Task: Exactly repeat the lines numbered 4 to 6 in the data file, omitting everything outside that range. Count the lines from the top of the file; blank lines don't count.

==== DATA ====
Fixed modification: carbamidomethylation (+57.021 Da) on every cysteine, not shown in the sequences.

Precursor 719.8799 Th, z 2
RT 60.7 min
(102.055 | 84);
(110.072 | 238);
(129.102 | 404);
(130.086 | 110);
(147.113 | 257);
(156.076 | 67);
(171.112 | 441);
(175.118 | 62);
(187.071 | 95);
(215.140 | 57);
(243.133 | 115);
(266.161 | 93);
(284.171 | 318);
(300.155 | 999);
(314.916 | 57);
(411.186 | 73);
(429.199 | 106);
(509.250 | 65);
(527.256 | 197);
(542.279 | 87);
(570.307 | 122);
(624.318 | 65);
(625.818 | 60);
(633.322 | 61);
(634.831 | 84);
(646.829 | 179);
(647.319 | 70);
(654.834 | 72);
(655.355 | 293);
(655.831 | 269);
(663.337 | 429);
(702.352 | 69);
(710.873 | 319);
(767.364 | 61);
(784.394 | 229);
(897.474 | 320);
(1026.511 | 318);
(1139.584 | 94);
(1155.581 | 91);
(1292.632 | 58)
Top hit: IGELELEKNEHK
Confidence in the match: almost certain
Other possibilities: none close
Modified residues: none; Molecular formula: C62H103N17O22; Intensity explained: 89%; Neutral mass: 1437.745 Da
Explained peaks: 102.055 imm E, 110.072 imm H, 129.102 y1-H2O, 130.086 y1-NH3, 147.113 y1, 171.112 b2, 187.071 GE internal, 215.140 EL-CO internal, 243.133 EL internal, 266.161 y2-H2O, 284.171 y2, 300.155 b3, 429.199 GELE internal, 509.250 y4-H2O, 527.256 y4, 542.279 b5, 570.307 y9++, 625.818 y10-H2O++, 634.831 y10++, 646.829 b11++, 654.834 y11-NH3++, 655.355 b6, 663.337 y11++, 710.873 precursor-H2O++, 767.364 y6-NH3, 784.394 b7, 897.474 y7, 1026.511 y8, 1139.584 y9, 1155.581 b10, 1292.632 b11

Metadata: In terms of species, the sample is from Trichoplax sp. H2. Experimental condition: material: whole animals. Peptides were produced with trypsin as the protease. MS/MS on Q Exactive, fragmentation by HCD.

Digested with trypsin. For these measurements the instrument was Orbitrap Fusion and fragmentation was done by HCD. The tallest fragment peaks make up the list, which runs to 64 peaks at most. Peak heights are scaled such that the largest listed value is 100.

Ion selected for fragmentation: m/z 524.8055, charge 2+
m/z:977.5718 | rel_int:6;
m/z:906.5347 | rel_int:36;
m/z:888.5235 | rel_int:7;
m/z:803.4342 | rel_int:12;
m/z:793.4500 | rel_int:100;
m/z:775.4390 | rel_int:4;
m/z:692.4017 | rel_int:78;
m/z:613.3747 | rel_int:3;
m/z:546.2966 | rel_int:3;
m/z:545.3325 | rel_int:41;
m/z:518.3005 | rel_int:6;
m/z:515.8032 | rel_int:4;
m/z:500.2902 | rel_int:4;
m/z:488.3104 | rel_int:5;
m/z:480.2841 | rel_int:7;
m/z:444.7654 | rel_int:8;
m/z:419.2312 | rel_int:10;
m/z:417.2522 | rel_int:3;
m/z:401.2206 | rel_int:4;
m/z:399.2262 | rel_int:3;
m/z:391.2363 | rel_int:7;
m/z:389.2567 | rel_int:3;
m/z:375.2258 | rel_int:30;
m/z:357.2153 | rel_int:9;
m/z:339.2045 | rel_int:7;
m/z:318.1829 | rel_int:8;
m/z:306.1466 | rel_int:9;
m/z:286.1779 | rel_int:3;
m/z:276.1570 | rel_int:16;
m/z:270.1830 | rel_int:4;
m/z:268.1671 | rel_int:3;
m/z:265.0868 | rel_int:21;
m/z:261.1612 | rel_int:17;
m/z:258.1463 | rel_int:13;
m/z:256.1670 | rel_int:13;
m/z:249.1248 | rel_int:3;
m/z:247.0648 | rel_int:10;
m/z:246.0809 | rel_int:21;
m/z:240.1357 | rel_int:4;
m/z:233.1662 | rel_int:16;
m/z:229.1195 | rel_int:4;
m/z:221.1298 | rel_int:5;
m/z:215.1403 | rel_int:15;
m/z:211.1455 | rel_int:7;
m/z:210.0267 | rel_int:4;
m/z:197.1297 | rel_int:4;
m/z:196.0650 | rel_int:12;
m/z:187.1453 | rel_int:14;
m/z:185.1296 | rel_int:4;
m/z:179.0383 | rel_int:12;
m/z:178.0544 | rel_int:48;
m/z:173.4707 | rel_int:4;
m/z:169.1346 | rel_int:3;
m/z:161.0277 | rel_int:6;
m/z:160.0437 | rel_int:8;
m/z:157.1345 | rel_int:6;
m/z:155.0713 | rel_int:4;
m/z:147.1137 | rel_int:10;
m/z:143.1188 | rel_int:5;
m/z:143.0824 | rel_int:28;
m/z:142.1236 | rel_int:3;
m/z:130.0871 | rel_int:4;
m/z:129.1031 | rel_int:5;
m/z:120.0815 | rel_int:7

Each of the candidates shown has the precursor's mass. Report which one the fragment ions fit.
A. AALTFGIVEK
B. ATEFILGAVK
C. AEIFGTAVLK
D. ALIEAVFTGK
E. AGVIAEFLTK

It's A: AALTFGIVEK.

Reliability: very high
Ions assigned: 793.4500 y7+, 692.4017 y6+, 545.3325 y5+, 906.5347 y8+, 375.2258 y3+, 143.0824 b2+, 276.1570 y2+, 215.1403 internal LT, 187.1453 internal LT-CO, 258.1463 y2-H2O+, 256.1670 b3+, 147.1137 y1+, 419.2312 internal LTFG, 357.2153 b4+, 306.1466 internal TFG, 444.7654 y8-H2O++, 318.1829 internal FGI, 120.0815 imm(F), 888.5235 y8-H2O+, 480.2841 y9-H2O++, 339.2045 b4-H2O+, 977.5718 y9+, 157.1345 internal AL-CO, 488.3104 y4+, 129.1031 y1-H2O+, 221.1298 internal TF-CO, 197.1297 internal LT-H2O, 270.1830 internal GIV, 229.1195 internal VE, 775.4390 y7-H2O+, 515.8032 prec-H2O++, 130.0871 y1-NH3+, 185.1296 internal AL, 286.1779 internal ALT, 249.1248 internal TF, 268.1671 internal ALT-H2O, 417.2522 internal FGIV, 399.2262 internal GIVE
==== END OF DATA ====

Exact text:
(102.055 | 84);
(110.072 | 238);
(129.102 | 404);